The political and social powers which come into the hands of the sorcerers are manifest, even in the case of the Australians. Tribes and individuals can attempt few enterprises without the aid of the man who listens to the ghosts. Only he can foretell the future, and, in the case of the natural death of a member of the tribe, can direct the vengeance of the survivors against the hostile magician who has committed a murder by “bar” or magic. Among the Zulus we have seen that sorcery gives the sanction to the power of the chief. “The winds and weather are at the command” of Bosman’s “great fetisher”. Inland from the Gold Coast, the king of Loango, according to the Abbe Proyart, “has credit to make rain fall on earth”. Similar beliefs, with like political results, will be found to follow from the superstition of magic among the Red Indians of North America. The difficulty of writing about sorcerers among the Red Indians is caused by the abundance of the evidence. Charlevoix and the other early Jesuit missionaries found that the jongleurs, as Charlevoix calls the Jossakeeds or medicine-men, were their chief opponents. As among the Scotch Highlanders, the Australians and the Zulus, the Red Indian jongleur is visited by the spirits. He covers a hut with the skin of the animal which he commonly wears, retires thither, and there converses with the bodiless beings. The good missionary like Mr. Moffat in Africa, was convinced that the exercises of the Jossakeeds were verily supernatural. “Ces seducteurs ont un veritable commerce avec le pere du mensonge.” This was denied by earlier and wiser Jesuit missionaries. Their political power was naturally great. In time of war “ils avancent et retardent les marches comme il leur plait”. In our own century it was a medicine-man, Ten Squa Ta Way, who by his magical processes and superstitious rites stirred up a formidable war against the United States. According to Mr. Pond, the native name of the Dacotah medicine-men, “Wakan,” signifies “men supernaturally gifted”. Medicine-men are believed to be “wakanised” by mystic intercourse with supernatural beings. The business of the wakanised man is to discern future events, to lead and direct parties on the war-trail, “to raise the storm or calm the tempest, to converse with the lightning or thunder as with familiar friends”. The wakanised man, like the Australian Birraark and the Zulu diviner, “dictates chants and prayers”. In battle “every Dacotah warrior looks to the Wakan man as almost his only resource”. Belief in Wakan men is, Mr. Pond says, universal among the Dakotas, except where Christianity has undermined it. “Their influence is deeply felt by every individual of the tribe, and controls all their affairs.” The Wakan man’s functions are absorbed by the general or war-chief of the tribe, and in Schoolcraft (iv. 495), Captain Eastman prints copies of native scrolls showing the war-chief at work as a wizard. “The war-chief who leads the party to war is always one of these medicine-men.” In another passage the medicine-men are described as “having a voice in the sale of land”. It must be observed that the Jossakeed, or medicine-man, pure and simple, exercises a power which is not in itself hereditary. Chieftainship, when associated with inheritance of property, is hereditary; and when the chief, as among the Zulus, absorbs supernatural power, then the same man becomes diviner and chief, and is a person of great and sacred influence. The liveliest account of the performances of the Maori “tohunga” or sorcerer is to be found in Old New Zealand, by the Pakeha Maori, an English gentleman who had lived with the natives like one of themselves. The tohunga, says this author, presided over “all those services and customs which had something approaching to a religious character. They also pretended to power by means of certain familiar spirits, to foretell future events, and even in some cases to control them. . . . The spirit ‘entered into’ them, and, on being questioned, gave a response in a sort of half whistling, half-articulate voice, supposed to be the proper language of spirits.” In New South Wales, Mrs. Langlot Parker has witnessed a similar exhibition. The “spirits” told the truth in this case. The Pakeha Maori was present in a darkened village-hall when the spirit of a young man, a great friend of his own, was called up by a tohunga. “Suddenly, without the slightest warning, a voice came out of the darkness. . . . The voice all through, it is to be remembered, was not the voice of the tohunga, but a strange melancholy sound, like the sound of a wind blowing into a hollow vessel. ‘It is well with me; my place is a good place.’ The spirit gave an answer to a question which proved to be correct, and then ‘Farewell,’ cried the spirit FROM DEEP BENEATH THE GROUND. ‘Farewell,’ again, FROM HIGH IN AIR. ‘Farewell,’ once more came moaning through the distant darkness of the night.” As chiefs in New Zealand no less than tohungas can exercise the mystical and magical power of tabu, that is, of imparting to any object or person an inviolable character, and can prevent or remit the mysterious punishment for infringement of tabu, it appears probable that in New Zealand, as well as among the Zulus and Red Indians, chiefs have a tendency to absorb the sacred character and powers of the tohungas. This is natural enough, for a tohunga, if he plays his cards well, is sure to acquire property and hereditary wealth, which, in combination with magical influence, are the necessary qualifications for the office of the chieftain.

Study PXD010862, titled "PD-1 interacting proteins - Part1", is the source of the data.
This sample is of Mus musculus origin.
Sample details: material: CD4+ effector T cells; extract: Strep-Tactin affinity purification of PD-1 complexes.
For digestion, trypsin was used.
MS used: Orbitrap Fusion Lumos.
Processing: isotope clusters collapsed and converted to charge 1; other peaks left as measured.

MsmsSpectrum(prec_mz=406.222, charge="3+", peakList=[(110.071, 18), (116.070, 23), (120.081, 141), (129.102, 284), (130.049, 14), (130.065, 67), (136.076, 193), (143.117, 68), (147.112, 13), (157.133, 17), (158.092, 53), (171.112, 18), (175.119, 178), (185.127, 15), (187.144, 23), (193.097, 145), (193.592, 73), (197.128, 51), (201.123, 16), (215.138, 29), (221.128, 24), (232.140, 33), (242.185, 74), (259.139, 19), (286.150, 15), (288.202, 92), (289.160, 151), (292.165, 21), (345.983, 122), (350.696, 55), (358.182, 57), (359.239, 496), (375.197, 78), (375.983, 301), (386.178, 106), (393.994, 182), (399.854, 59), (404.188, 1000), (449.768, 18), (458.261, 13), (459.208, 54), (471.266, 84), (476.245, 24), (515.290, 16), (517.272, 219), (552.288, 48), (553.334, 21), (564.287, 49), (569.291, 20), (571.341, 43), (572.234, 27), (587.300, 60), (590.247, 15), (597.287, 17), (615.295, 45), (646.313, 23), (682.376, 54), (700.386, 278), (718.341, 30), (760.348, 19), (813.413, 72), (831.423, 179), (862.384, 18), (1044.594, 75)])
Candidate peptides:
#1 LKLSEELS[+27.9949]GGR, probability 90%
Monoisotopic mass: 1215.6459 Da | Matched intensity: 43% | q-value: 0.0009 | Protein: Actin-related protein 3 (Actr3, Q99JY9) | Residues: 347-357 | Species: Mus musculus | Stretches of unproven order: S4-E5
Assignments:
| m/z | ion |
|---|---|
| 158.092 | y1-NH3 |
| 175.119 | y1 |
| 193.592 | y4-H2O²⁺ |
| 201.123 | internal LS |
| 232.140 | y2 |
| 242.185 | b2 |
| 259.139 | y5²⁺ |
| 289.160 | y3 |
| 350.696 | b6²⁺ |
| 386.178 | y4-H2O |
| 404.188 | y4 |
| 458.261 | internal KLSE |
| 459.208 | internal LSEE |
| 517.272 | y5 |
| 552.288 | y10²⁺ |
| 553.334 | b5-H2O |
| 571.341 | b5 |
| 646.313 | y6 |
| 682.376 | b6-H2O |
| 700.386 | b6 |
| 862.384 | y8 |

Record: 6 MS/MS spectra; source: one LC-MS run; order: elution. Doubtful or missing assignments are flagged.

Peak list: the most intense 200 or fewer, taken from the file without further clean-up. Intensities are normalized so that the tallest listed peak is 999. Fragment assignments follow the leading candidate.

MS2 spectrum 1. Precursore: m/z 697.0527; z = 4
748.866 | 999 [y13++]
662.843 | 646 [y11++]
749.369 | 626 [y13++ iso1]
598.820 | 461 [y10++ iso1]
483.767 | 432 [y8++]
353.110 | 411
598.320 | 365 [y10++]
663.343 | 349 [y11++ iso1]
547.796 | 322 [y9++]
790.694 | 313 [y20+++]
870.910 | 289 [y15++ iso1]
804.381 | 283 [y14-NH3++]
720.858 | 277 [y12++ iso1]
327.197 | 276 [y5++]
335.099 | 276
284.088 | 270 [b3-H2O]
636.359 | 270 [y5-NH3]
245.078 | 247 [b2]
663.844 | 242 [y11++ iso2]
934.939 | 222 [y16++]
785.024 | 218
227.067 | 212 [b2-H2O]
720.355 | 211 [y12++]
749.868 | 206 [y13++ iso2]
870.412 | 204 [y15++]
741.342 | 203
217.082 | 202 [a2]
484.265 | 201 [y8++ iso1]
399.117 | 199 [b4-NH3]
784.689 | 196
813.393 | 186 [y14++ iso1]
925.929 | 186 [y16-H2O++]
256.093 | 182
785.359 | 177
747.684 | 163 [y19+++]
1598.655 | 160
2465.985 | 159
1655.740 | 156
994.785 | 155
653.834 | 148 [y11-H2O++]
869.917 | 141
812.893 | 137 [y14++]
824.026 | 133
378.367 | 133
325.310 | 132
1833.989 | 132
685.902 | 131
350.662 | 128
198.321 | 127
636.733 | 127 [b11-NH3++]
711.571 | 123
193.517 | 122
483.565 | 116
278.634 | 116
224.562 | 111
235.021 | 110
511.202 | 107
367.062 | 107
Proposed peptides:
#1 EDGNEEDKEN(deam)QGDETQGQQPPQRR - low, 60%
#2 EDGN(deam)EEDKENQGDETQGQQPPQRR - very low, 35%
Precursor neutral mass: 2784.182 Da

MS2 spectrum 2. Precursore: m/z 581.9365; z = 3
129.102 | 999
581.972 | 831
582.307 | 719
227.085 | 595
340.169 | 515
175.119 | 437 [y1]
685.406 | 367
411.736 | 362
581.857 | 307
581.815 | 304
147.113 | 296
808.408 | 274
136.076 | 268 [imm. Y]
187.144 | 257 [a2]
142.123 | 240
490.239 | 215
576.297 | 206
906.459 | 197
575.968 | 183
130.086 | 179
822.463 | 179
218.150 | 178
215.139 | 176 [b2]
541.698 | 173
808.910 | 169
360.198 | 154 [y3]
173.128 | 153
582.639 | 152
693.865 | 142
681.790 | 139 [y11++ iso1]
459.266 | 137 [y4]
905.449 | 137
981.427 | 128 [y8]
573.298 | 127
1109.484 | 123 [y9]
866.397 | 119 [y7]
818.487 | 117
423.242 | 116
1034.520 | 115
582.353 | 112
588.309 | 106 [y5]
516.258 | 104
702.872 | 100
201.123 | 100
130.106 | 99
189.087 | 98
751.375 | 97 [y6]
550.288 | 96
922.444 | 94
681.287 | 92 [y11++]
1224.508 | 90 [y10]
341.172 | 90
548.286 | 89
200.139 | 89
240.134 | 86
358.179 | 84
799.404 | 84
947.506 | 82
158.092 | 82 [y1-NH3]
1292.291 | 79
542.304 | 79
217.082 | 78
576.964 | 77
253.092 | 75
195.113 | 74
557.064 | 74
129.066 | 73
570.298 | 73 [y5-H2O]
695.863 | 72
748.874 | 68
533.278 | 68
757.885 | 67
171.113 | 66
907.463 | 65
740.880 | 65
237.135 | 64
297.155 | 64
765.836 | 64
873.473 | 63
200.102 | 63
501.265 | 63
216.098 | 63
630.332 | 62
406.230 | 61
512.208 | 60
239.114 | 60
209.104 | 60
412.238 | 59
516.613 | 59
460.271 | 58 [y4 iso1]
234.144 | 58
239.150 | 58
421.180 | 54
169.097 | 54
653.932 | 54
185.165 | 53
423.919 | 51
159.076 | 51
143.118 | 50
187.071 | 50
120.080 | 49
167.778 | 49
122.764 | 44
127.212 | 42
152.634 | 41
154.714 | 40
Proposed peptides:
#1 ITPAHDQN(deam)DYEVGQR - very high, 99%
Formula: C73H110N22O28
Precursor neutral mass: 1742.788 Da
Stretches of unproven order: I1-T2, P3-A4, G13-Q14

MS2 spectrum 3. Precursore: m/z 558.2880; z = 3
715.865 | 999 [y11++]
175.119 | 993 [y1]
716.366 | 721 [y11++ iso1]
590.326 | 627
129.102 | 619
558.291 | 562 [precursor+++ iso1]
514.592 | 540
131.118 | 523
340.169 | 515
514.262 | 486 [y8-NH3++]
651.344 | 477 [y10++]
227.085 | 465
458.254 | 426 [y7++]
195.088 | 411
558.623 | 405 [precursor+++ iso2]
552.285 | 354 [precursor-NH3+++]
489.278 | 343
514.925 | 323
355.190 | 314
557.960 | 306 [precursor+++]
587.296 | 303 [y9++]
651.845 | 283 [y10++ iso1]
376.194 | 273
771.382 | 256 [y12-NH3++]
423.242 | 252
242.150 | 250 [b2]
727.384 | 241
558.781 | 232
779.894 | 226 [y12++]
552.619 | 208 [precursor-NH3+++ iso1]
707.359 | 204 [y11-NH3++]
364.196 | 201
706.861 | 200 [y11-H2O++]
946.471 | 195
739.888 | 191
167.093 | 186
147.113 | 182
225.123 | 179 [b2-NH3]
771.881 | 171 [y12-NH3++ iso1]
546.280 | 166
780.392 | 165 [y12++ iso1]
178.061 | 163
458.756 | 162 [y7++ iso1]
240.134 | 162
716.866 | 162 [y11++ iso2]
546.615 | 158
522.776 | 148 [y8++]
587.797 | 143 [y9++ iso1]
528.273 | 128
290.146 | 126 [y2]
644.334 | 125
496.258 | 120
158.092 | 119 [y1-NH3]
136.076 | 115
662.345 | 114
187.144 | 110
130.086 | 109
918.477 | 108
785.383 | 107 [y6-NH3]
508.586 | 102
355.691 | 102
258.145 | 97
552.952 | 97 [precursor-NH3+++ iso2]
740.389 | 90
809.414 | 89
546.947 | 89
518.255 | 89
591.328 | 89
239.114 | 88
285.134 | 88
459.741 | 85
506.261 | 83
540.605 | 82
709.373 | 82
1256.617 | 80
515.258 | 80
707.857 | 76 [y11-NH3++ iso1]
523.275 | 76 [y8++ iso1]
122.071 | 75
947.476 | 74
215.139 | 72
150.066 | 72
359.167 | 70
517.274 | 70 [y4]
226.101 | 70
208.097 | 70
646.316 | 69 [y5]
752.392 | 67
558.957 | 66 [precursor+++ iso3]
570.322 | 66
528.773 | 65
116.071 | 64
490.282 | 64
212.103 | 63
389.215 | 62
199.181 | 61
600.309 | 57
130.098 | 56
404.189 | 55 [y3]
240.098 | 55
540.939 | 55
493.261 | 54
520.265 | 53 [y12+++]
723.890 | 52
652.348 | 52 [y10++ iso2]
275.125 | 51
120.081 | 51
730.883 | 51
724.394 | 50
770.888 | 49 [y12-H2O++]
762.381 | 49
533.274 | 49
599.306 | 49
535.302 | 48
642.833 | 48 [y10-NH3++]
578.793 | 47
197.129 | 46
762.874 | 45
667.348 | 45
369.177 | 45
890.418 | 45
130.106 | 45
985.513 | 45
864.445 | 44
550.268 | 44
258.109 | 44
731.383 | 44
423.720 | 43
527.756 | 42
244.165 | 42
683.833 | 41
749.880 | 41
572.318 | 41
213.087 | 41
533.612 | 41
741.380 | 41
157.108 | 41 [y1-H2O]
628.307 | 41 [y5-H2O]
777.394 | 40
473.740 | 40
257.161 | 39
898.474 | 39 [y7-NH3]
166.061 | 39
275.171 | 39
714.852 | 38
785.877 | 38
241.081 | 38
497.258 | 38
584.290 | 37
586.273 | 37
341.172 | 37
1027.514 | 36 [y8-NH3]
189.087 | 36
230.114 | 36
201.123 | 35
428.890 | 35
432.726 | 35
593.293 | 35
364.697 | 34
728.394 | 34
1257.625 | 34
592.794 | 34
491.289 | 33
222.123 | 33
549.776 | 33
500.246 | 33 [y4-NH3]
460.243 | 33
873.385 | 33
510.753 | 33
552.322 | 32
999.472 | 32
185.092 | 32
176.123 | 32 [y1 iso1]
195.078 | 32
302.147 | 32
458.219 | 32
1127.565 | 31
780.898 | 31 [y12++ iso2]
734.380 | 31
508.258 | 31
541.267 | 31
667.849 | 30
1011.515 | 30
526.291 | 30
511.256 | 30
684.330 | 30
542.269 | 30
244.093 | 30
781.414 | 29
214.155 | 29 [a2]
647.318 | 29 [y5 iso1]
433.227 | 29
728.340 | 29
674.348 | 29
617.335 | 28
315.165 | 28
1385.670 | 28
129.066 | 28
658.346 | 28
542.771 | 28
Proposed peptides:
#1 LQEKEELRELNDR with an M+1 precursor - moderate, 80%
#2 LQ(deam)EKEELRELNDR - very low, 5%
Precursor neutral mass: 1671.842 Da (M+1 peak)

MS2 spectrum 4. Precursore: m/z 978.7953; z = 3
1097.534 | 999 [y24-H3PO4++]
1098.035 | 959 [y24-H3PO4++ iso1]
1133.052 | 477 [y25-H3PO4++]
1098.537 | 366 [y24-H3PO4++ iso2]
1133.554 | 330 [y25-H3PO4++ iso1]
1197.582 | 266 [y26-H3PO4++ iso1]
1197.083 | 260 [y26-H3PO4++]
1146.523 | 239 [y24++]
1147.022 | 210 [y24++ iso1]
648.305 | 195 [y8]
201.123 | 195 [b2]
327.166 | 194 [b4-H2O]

Here is the place to mention a fact which, though at first sight it may appear to have only a social interest, yet bears on the development of mythology. Property and rank seem to have been essential to each other in the making of social rank, and where one is absent among contemporary savages, there we do not find the other. As an example of this, we might take the case of two peoples who, like the Homeric Ethiopians, are the outermost of men, and dwell far apart at the ends of the world. The Eskimos and the Fuegians, at the extreme north and south of the American continent, agree in having little or no private property and no chiefs. Yet magic is providing a kind of basis of rank. The bleak plains of ice and rock are, like Attica, “the mother of men without master or lord”. Among the “house-mates” of the smaller settlements there is no head-man, and in the larger gatherings Dr. Rink says that “still less than among the house-mates was any one belonging to such a place to be considered a chief”. The songs and stories of the Eskimo contain the praises of men who have risen up and killed any usurper who tried to be a ruler over his “place-mates”. No one could possibly establish any authority on the basis of property, because “superfluous property, implements, etc., rarely existed”. If there are three boats in one household, one of the boats is “borrowed” by the community, and reverts to the general fund. If we look at the account of the Fuegians described in Admiral Fitzroy’s cruise, we find a similar absence of rank produced by similar causes. “The perfect equality among the individuals composing the tribes must for a long time retard their civilisation. . . . At present even a piece of cloth is torn in shreds and distributed, and no one individual becomes richer than another. On the other hand, it is difficult to understand how a chief can arise till there is property of some sort by which he might manifest and still increase his authority.” In the same book, however, we get a glimpse of one means by which authority can be exercised. “The doctor-wizard of each party has much influence over his companions.” Among the Eskimos this element in the growth of authority also exists. A class of wizards called Angakut have power to cause fine weather, and, by the gift of second-sight and magical practices, can detect crimes, so that they necessarily become a kind of civil magistrates. These Angekkok or Angakut have familiar spirits called Torngak, a word connected with the name of their chief spiritual being, Torngarsak. The Torngak is commonly the ghost of a deceased parent of the sorcerer. “These men,” says Egede, “are held in great honour and esteem among this stupid and ignorant nation, insomuch that nobody dare ever refuse the strictest obedience when they command him in the name of Torngarsak.” The importance and actual existence of belief in magic has thus been attested by the evidence of institutions, even among Australians, Fuegians and Eskimos.